• 127. Id. at ¶ 2.1.
  • 128. Id. at ¶ 2.4.
  • 129. Id. at ¶ 6.4.
  • 130. Coleman v. Austrl., U.N. GAOR, Hum. Rts. Comm., 87th Sess., U.N. Doc. CCPR/C/87/D/1157/2003 (2006).
  • 131. Id. at ¶ 2.1.
  • 132. Id. at ¶ 3.2.
  • 133. Id. at ¶ 7.3.
  • 134. Id. For other cases in which the HRC came to a similar result, see Zalesskaya v. Belr., U.N. GAOR, Hum. Rts. Comm., 101st Sess., U.N. Doc. CCPR/C/101/D/1604/2007 (2011); Komarovsky v. Belr., U.N. GAOR, Hum. Rts. Comm., 109th Sess., U.N. Doc. CCPR/C/109/D/1839/2008 (2014).
  • 135. Faurisson v. Fr., U.N. GAOR, Hum. Rts. Comm., 58th Sess., U.N. Doc. CCPR/C/58/D/550/1993 (1996).
  • 136. Id. at ¶ 2.1.
  • 137. Id. at ¶ 2.6.
  • 138. Id. at ¶ 7.6.
  • 139. Id. at ¶ 9.6.
  • 140. Id. at ¶ 9.7.
  • 141. CCPR General Comment No. 34, supra note 73, at ¶ 48.
  • 142. Id.
  • 143. Id. at ¶ 11.
  • 144. Id. at ¶ 24.
  • 145. Id. at ¶ 36.
  • 146. ICCPR, supra note 8, at art. 20, ¶ 2.
  • 147. Partsch, supra note 47, at 227.
  • 148. Agnès Callamard, Combating Discrimination and Intolerance with a Free Speech Framework, 5 Religion & Hum. Rts. 153, 158 (2010).
  • 149. ICCPR, supra note 8, at art. 20, ¶ 1. See also Nazila Ghanea, Expression and Hate Speech in the ICCPR: Compatible or Clashing?, 5 Religion & Hum. Rts. 171, 173–74 (2010).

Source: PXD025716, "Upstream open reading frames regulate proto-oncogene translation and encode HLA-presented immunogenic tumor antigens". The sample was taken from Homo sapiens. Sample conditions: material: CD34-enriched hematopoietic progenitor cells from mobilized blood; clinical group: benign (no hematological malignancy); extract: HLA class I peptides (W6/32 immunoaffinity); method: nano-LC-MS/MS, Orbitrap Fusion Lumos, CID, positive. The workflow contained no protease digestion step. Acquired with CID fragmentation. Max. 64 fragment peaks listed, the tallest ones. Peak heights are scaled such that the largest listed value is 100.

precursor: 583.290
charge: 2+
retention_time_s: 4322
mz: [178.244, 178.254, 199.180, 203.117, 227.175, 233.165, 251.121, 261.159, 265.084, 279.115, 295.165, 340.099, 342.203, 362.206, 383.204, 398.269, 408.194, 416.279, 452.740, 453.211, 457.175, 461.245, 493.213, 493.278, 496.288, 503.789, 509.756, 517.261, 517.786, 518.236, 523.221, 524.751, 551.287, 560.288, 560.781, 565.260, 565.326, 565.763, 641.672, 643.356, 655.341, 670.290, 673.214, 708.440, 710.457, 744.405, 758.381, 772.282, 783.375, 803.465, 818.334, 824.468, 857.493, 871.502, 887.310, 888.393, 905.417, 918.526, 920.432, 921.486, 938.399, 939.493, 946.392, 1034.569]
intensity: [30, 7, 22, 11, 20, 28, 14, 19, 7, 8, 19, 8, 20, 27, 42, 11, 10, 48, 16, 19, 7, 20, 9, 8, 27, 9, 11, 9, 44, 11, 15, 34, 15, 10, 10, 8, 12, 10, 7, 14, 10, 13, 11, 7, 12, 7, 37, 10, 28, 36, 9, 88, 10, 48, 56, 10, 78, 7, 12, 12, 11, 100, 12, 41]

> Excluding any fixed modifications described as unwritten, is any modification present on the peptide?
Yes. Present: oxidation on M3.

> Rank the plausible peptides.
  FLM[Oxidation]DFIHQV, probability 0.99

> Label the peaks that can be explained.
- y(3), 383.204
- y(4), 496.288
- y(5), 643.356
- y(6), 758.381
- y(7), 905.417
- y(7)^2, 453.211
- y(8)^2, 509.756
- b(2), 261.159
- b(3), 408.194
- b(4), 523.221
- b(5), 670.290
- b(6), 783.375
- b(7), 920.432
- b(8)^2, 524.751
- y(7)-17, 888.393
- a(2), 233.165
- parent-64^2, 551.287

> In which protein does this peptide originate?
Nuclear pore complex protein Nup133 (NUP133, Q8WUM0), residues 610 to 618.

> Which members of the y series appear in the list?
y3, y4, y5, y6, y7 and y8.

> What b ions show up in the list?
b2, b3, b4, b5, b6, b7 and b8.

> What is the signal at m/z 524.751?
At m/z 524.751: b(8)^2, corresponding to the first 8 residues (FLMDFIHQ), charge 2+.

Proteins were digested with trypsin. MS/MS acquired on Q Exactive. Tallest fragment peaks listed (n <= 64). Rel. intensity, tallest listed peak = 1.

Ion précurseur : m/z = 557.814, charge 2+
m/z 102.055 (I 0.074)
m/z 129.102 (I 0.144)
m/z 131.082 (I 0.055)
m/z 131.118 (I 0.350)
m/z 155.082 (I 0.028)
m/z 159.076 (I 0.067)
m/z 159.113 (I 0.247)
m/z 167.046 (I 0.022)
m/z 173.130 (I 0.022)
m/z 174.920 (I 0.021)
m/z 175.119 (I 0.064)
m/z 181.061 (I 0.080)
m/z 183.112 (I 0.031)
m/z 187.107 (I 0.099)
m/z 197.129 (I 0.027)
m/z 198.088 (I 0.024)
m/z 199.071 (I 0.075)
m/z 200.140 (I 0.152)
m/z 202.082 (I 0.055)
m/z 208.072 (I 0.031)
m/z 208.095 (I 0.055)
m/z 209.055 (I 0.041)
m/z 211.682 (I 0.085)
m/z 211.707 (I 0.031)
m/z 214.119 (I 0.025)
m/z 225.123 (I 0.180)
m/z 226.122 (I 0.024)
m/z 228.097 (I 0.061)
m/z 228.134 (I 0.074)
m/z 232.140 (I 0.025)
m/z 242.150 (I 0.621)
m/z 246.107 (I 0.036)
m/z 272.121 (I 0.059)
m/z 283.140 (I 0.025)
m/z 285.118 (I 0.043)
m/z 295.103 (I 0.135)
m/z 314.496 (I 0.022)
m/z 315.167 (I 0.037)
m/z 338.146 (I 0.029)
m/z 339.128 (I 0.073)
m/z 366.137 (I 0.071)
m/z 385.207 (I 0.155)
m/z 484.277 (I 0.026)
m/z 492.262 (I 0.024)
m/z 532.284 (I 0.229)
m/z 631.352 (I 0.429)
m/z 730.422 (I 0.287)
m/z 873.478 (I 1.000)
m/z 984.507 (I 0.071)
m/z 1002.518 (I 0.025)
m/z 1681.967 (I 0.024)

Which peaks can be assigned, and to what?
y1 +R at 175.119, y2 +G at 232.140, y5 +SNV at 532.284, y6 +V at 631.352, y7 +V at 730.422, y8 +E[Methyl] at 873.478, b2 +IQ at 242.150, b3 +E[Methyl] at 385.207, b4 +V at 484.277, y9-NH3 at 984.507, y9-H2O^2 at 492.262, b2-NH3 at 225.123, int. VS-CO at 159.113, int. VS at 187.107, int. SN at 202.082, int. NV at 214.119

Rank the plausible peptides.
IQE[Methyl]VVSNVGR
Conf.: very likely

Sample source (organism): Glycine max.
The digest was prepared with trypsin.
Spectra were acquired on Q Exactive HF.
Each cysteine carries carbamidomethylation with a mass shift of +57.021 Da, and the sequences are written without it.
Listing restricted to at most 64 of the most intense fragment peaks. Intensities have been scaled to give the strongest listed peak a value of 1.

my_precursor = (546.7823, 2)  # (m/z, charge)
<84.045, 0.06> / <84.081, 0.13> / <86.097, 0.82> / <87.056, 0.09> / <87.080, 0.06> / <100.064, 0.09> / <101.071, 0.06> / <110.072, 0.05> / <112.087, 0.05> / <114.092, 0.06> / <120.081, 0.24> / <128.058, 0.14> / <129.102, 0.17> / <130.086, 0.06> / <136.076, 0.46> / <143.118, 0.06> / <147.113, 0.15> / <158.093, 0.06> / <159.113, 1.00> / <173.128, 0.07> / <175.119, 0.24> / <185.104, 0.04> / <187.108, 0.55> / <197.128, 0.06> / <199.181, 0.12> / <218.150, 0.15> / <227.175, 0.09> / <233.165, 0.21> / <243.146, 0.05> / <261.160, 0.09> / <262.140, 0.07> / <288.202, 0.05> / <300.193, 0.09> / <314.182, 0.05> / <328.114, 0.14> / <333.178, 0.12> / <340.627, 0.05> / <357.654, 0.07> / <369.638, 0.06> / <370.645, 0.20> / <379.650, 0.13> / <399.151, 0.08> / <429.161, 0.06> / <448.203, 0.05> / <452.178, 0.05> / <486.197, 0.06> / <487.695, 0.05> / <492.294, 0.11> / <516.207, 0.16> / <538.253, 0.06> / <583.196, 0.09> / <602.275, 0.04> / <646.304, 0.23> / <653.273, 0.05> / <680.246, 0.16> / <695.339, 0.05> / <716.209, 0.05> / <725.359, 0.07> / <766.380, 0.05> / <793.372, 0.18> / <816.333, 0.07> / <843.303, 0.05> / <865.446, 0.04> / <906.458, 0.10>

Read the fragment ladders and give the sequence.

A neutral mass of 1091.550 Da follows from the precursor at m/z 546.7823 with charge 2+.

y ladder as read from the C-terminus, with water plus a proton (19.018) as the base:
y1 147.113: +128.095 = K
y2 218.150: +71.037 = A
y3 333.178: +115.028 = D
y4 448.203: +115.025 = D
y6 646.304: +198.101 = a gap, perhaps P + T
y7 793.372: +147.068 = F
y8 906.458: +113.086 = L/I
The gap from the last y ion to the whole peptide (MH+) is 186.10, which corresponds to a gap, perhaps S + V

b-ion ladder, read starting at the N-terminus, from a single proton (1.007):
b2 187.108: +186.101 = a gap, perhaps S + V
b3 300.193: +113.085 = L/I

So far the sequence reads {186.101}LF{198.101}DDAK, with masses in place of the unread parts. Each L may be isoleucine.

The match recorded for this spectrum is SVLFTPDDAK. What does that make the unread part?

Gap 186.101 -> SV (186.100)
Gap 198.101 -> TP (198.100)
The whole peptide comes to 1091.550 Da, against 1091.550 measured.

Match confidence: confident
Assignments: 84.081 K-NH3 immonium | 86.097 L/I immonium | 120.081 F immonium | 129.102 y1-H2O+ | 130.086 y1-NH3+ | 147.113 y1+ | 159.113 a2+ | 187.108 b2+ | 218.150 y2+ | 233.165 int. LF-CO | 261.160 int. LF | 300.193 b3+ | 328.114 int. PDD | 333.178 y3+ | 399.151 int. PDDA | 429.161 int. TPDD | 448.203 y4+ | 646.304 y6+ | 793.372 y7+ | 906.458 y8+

• 150. Ghanea, supra note 149, at 173.
  • 151. Rep. of the Special Rapporteur on the Promotion and Protection of the Right to Freedom of Opinion and Expression, U.N. Doc. A/67/357, at ¶ 49 (Sept. 7, 2012) [hereinafter Report of the Special Rapporteur].
  • 152. Id. at ¶ 53.
  • 153. Joint Statement on Racism and the Media, UN Special Rapporteur on Freedom of Opinion and Expression, the OSCE Representative on Freedom of the Media and the OAS Special Rapporteur on Freedom of Expression, at 2 (Feb. 27, 2001).
  • 154. Jeroen Temperman, Religious Hatred and International Law: The Prohibition of Incitement to Violence or Discrimination 164 (2016).
  • 155. Report of the Special Rapporteur, supra note 151, at ¶ 44(e).
  • 156. J.R.T. and the W.G. Party v. Can., U.N. GAOR, Hum. Rts. Comm., 18th Sess., U.N. Doc. CCPR/C/OP/2 (1984).
  • 157. Id. at ¶ 2.1.
  • 158. Id. at ¶ 8(b).
  • 159. Id. at ¶ 9. Recall that the HRC engaged in a more nuanced analysis in a similar case, Ross v. Canada, and claimed that the restrictions on anti-Semitic speech “derive[d] support from the principles reflected” in Article 20. Ross, supra note 94, at ¶ 11.5.
  • 160. Anderson v. Denmark, U.N. GAOR, Hum. Rts. Comm., 99th Sess., U.N. Doc. CCPR/C/99/D/1868/2009 (2010).
  • 161. Id. at ¶ 6.4.
  • 162. Id. at ¶ 2.1.
  • 163. Id. at ¶ 6.4.
  • 164. Id. at ¶ 6.5. For other cases in which the HRC came to a similar result, see A.W.P. v. Denmark, U.N. GAOR, Hum. Rts. Comm., 109th Sess., UN. Doc. CCPR/C/109/D/1879/2009 (2013); Vasillari v. Greece, U.N. GAOR, Hum. Rts. Comm., Comm. No. 1570/2007.
  • 165. Temperman, supra note 154, at 33.
  • 166. Id. at 44.